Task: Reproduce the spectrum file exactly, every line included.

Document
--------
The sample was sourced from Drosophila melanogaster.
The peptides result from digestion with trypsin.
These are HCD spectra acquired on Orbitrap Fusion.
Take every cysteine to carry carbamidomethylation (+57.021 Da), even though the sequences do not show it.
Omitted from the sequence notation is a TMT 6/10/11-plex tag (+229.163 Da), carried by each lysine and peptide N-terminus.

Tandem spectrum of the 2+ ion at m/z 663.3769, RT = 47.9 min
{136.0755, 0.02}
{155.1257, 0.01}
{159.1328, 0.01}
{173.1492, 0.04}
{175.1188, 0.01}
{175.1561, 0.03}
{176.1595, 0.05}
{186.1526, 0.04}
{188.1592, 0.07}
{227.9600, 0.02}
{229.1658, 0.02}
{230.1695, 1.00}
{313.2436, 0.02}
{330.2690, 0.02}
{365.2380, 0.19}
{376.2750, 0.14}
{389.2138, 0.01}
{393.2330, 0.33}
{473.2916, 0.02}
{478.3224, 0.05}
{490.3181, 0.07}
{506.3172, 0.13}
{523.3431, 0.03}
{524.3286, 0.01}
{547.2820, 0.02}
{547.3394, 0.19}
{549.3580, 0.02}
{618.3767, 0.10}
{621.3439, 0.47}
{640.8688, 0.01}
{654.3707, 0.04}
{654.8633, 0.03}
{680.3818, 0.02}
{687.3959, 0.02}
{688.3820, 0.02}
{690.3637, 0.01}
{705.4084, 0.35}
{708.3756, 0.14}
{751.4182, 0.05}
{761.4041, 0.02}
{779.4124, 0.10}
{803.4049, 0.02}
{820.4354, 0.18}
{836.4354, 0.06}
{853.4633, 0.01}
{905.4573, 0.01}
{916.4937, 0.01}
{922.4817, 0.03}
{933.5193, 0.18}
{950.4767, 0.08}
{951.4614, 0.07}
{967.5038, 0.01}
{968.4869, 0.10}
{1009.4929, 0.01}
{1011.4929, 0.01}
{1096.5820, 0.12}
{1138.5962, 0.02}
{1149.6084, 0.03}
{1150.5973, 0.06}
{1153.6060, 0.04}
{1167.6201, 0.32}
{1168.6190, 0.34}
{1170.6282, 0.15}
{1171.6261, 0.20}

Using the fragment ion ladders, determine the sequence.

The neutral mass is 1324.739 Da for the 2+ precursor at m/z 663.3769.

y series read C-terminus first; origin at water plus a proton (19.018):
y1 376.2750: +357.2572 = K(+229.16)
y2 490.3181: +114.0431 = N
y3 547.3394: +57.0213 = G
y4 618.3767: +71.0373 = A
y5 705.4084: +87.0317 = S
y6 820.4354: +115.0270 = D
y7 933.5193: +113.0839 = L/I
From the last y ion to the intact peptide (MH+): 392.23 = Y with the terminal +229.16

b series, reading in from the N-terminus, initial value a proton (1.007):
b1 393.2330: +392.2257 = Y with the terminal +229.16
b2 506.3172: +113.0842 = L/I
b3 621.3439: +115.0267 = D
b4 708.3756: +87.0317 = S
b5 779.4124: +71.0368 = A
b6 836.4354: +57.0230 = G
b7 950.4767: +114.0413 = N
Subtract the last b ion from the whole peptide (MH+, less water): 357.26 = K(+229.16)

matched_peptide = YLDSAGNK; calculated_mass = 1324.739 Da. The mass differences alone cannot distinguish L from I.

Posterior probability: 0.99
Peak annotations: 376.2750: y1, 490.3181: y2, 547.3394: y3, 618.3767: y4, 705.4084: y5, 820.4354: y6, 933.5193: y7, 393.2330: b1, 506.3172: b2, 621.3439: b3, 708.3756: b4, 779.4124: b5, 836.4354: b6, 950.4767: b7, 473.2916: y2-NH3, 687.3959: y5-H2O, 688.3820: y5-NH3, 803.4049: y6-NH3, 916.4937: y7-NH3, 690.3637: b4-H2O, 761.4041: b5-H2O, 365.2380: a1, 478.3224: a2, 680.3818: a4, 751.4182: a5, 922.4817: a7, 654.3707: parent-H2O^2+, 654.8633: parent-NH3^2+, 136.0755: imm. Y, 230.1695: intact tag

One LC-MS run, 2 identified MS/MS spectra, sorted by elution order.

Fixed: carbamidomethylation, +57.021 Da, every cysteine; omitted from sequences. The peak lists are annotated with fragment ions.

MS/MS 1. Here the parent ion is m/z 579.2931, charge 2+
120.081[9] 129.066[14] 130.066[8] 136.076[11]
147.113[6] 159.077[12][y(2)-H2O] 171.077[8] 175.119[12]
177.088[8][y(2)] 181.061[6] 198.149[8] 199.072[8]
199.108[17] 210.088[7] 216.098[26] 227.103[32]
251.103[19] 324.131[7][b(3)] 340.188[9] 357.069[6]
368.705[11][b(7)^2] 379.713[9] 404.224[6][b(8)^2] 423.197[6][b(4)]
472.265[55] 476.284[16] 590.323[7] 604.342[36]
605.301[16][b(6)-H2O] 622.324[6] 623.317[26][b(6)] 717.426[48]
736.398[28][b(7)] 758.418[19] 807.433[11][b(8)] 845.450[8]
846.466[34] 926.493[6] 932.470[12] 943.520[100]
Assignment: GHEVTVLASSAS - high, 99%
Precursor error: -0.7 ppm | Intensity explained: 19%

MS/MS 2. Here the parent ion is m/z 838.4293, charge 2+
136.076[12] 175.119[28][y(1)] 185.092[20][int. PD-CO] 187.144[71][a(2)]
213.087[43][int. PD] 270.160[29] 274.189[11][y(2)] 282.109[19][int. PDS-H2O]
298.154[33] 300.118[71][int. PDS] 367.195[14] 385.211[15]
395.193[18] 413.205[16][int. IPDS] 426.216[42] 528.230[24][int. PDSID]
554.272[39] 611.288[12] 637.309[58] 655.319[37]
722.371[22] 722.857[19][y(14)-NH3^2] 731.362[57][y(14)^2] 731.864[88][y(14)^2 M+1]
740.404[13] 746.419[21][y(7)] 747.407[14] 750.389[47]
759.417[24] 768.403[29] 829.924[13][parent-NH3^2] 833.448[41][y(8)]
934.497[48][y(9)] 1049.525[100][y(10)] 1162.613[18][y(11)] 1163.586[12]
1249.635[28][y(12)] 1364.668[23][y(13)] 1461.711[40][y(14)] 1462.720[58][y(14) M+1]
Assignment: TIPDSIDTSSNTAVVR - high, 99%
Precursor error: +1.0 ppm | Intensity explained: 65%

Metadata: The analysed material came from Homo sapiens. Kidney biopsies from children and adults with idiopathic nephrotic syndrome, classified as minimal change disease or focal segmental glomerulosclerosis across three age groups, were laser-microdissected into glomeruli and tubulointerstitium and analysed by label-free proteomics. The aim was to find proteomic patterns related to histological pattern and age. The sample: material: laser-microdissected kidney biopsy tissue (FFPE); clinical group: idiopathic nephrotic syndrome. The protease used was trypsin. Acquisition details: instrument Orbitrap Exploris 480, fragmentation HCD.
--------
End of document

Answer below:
The sample was sourced from Drosophila melanogaster.
The peptides result from digestion with trypsin.
These are HCD spectra acquired on Orbitrap Fusion.
Take every cysteine to carry carbamidomethylation (+57.021 Da), even though the sequences do not show it.
Omitted from the sequence notation is a TMT 6/10/11-plex tag (+229.163 Da), carried by each lysine and peptide N-terminus.

Tandem spectrum of the 2+ ion at m/z 663.3769, RT = 47.9 min
{136.0755, 0.02}
{155.1257, 0.01}
{159.1328, 0.01}
{173.1492, 0.04}
{175.1188, 0.01}
{175.1561, 0.03}
{176.1595, 0.05}
{186.1526, 0.04}
{188.1592, 0.07}
{227.9600, 0.02}
{229.1658, 0.02}
{230.1695, 1.00}
{313.2436, 0.02}
{330.2690, 0.02}
{365.2380, 0.19}
{376.2750, 0.14}
{389.2138, 0.01}
{393.2330, 0.33}
{473.2916, 0.02}
{478.3224, 0.05}
{490.3181, 0.07}
{506.3172, 0.13}
{523.3431, 0.03}
{524.3286, 0.01}
{547.2820, 0.02}
{547.3394, 0.19}
{549.3580, 0.02}
{618.3767, 0.10}
{621.3439, 0.47}
{640.8688, 0.01}
{654.3707, 0.04}
{654.8633, 0.03}
{680.3818, 0.02}
{687.3959, 0.02}
{688.3820, 0.02}
{690.3637, 0.01}
{705.4084, 0.35}
{708.3756, 0.14}
{751.4182, 0.05}
{761.4041, 0.02}
{779.4124, 0.10}
{803.4049, 0.02}
{820.4354, 0.18}
{836.4354, 0.06}
{853.4633, 0.01}
{905.4573, 0.01}
{916.4937, 0.01}
{922.4817, 0.03}
{933.5193, 0.18}
{950.4767, 0.08}
{951.4614, 0.07}
{967.5038, 0.01}
{968.4869, 0.10}
{1009.4929, 0.01}
{1011.4929, 0.01}
{1096.5820, 0.12}
{1138.5962, 0.02}
{1149.6084, 0.03}
{1150.5973, 0.06}
{1153.6060, 0.04}
{1167.6201, 0.32}
{1168.6190, 0.34}
{1170.6282, 0.15}
{1171.6261, 0.20}

Using the fragment ion ladders, determine the sequence.

The neutral mass is 1324.739 Da for the 2+ precursor at m/z 663.3769.

y series read C-terminus first; origin at water plus a proton (19.018):
y1 376.2750: +357.2572 = K(+229.16)
y2 490.3181: +114.0431 = N
y3 547.3394: +57.0213 = G
y4 618.3767: +71.0373 = A
y5 705.4084: +87.0317 = S
y6 820.4354: +115.0270 = D
y7 933.5193: +113.0839 = L/I
From the last y ion to the intact peptide (MH+): 392.23 = Y with the terminal +229.16

b series, reading in from the N-terminus, initial value a proton (1.007):
b1 393.2330: +392.2257 = Y with the terminal +229.16
b2 506.3172: +113.0842 = L/I
b3 621.3439: +115.0267 = D
b4 708.3756: +87.0317 = S
b5 779.4124: +71.0368 = A
b6 836.4354: +57.0230 = G
b7 950.4767: +114.0413 = N
Subtract the last b ion from the whole peptide (MH+, less water): 357.26 = K(+229.16)

matched_peptide = YLDSAGNK; calculated_mass = 1324.739 Da. The mass differences alone cannot distinguish L from I.

Posterior probability: 0.99
Peak annotations: 376.2750: y1, 490.3181: y2, 547.3394: y3, 618.3767: y4, 705.4084: y5, 820.4354: y6, 933.5193: y7, 393.2330: b1, 506.3172: b2, 621.3439: b3, 708.3756: b4, 779.4124: b5, 836.4354: b6, 950.4767: b7, 473.2916: y2-NH3, 687.3959: y5-H2O, 688.3820: y5-NH3, 803.4049: y6-NH3, 916.4937: y7-NH3, 690.3637: b4-H2O, 761.4041: b5-H2O, 365.2380: a1, 478.3224: a2, 680.3818: a4, 751.4182: a5, 922.4817: a7, 654.3707: parent-H2O^2+, 654.8633: parent-NH3^2+, 136.0755: imm. Y, 230.1695: intact tag

One LC-MS run, 2 identified MS/MS spectra, sorted by elution order.

Fixed: carbamidomethylation, +57.021 Da, every cysteine; omitted from sequences. The peak lists are annotated with fragment ions.

MS/MS 1. Here the parent ion is m/z 579.2931, charge 2+
120.081[9] 129.066[14] 130.066[8] 136.076[11]
147.113[6] 159.077[12][y(2)-H2O] 171.077[8] 175.119[12]
177.088[8][y(2)] 181.061[6] 198.149[8] 199.072[8]
199.108[17] 210.088[7] 216.098[26] 227.103[32]
251.103[19] 324.131[7][b(3)] 340.188[9] 357.069[6]
368.705[11][b(7)^2] 379.713[9] 404.224[6][b(8)^2] 423.197[6][b(4)]
472.265[55] 476.284[16] 590.323[7] 604.342[36]
605.301[16][b(6)-H2O] 622.324[6] 623.317[26][b(6)] 717.426[48]
736.398[28][b(7)] 758.418[19] 807.433[11][b(8)] 845.450[8]
846.466[34] 926.493[6] 932.470[12] 943.520[100]
Assignment: GHEVTVLASSAS - high, 99%
Precursor error: -0.7 ppm | Intensity explained: 19%

MS/MS 2. Here the parent ion is m/z 838.4293, charge 2+
136.076[12] 175.119[28][y(1)] 185.092[20][int. PD-CO] 187.144[71][a(2)]
213.087[43][int. PD] 270.160[29] 274.189[11][y(2)] 282.109[19][int. PDS-H2O]
298.154[33] 300.118[71][int. PDS] 367.195[14] 385.211[15]
395.193[18] 413.205[16][int. IPDS] 426.216[42] 528.230[24][int. PDSID]
554.272[39] 611.288[12] 637.309[58] 655.319[37]
722.371[22] 722.857[19][y(14)-NH3^2] 731.362[57][y(14)^2] 731.864[88][y(14)^2 M+1]
740.404[13] 746.419[21][y(7)] 747.407[14] 750.389[47]
759.417[24] 768.403[29] 829.924[13][parent-NH3^2] 833.448[41][y(8)]
934.497[48][y(9)] 1049.525[100][y(10)] 1162.613[18][y(11)] 1163.586[12]
1249.635[28][y(12)] 1364.668[23][y(13)] 1461.711[40][y(14)] 1462.720[58][y(14) M+1]
Assignment: TIPDSIDTSSNTAVVR - high, 99%
Precursor error: +1.0 ppm | Intensity explained: 65%

Metadata: The analysed material came from Homo sapiens. Kidney biopsies from children and adults with idiopathic nephrotic syndrome, classified as minimal change disease or focal segmental glomerulosclerosis across three age groups, were laser-microdissected into glomeruli and tubulointerstitium and analysed by label-free proteomics. The aim was to find proteomic patterns related to histological pattern and age. The sample: material: laser-microdissected kidney biopsy tissue (FFPE); clinical group: idiopathic nephrotic syndrome. The protease used was trypsin. Acquisition details: instrument Orbitrap Exploris 480, fragmentation HCD.